Fort Worth Takes Center Stage in New History Channel Show ‘Lone Star Restoration'

When you're walking through Sundance Square today, it's easy to forget what a rough and tumble western town Fort Worth used to be.

Now Fort Worth business owner Brent Hull is working to rediscover that history, and it earned him a place on the History Channel.

The new show "Lone Star Restoration" premiered Monday night, and Hull gave NBC 5 a look behind the scenes.

"You come into a space like this, you go what was going on in here?" Hull said, looking around an empty room in a building on North Main Street.

"You start looking at things, you start dating things," he added.

It's all a hunt for clues, to figure out what a building used to be, how old it is. Even something as simple as a doorknob can tell you that a building dates back to the late 1800s or early 1900s, and just like that, a door opens to history.

"Butch Cassidy was down there, I mean it was notorious," Hull said, of life in Fort Worth in that time period.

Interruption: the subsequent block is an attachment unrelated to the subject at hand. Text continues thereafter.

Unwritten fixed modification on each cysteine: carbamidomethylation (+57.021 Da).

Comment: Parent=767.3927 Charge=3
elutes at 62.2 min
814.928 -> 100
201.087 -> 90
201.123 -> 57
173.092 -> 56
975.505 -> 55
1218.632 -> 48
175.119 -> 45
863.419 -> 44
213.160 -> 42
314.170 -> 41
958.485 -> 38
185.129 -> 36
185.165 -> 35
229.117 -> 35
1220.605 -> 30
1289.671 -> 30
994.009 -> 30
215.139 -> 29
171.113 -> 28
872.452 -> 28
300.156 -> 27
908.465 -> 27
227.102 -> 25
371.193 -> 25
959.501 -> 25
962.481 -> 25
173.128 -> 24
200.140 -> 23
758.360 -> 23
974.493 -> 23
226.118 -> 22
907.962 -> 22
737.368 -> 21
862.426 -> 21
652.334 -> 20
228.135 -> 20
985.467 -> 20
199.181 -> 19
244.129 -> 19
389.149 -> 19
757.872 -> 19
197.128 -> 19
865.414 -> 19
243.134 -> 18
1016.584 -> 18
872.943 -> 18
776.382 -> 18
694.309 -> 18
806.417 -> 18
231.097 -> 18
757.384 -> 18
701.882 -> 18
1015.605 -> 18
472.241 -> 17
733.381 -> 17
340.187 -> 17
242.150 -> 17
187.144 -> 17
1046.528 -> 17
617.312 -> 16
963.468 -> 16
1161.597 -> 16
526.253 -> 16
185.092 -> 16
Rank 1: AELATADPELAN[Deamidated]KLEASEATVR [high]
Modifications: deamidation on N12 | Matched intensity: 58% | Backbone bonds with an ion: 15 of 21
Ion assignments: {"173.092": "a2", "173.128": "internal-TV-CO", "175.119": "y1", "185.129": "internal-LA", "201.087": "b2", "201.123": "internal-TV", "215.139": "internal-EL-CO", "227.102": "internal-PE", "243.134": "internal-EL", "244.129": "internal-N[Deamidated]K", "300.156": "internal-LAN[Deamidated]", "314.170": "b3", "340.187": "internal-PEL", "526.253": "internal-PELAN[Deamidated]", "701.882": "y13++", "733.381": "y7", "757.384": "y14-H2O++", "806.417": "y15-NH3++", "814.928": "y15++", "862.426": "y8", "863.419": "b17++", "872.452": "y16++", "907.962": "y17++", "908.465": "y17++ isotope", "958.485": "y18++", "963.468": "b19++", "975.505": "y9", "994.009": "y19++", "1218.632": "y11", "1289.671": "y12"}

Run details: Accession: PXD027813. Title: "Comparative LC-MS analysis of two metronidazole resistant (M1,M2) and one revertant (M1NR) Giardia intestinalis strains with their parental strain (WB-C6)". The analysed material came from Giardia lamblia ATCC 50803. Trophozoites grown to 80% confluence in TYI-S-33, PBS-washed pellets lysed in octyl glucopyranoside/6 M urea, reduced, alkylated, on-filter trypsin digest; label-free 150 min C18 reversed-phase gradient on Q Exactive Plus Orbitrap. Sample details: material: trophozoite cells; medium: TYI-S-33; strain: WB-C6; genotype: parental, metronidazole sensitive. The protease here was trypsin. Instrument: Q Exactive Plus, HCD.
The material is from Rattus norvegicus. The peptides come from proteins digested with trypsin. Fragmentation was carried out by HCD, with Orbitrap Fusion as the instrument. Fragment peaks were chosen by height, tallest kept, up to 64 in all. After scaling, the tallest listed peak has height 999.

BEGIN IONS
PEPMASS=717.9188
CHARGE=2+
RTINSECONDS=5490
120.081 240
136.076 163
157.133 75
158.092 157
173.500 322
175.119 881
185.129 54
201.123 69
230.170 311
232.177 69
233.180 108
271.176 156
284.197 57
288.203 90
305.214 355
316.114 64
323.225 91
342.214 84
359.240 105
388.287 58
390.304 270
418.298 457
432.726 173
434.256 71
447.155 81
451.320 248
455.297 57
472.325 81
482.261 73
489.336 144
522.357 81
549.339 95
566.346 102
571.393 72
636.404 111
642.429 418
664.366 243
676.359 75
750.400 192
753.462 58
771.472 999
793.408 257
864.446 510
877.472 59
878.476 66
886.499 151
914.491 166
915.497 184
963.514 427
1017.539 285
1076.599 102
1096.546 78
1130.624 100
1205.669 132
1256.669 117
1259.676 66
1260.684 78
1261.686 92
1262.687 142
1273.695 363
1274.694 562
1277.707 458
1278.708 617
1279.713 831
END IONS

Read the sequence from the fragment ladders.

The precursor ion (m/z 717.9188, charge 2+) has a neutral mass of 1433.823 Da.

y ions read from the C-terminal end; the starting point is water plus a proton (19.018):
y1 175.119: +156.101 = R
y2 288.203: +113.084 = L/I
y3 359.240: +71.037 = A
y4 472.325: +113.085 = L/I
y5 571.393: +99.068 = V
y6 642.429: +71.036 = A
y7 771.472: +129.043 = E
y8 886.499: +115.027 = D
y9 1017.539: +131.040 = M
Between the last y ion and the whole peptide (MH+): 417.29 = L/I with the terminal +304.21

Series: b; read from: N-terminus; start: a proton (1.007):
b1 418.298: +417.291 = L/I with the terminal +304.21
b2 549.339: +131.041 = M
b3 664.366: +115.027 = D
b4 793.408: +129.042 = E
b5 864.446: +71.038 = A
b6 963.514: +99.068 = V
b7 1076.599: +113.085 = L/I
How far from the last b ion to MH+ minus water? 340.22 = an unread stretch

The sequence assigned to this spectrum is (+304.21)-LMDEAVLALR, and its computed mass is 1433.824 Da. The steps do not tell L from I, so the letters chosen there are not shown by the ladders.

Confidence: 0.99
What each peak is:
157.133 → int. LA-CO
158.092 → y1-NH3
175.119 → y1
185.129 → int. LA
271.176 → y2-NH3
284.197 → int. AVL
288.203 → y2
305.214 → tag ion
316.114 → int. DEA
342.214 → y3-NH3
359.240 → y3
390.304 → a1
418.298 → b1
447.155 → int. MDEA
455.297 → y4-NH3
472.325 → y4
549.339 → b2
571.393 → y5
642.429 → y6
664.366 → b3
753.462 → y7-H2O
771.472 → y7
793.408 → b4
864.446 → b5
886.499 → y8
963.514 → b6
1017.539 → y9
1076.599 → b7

Hull collects those hidden clues, as he restores old buildings and reclaims history through his Fort Worth business Hull Historical.

"The personality of Fort Worth is different than Dallas," said Hull. "They seem to care more about their history. They seem to care more about their roots, their traditions."

Hull is bringing those traditions to his new History Channel show.

"The 'Oh, wow!' moment is really what we're going for," said Hull. "That point where people say, That's right, I forgot.'"

Take the building he showed NBC 5 on North Main Street. It's transforming into a business called Into the West Unique Home Furnishings.

"We see it every day with our furniture. If it's old – an old door made into a table, things like that – people love that stuff," said Into the West's owner, Jack McDonald. "This building fits what we do very well."

Hull's sleuthing tells us it used to be a bank downstairs and upstairs, a brothel.

"The idea was that the cowboys came down to the stockyards, sold their cattle, got a big paycheck, cashed it and went upstairs!" said Hull.

The good, the bad and the ugly, it's our history, just waiting to live again.

"Lone Star Restoration" airs Monday nights on the History Channel. There are seven more episodes left this season.

It's all shot in North Texas and about 80 percent of the properties featured are in Fort Worth, all historic homes and businesses. The building featured in this story will be the final reveal on the show when it's done.

Contact Us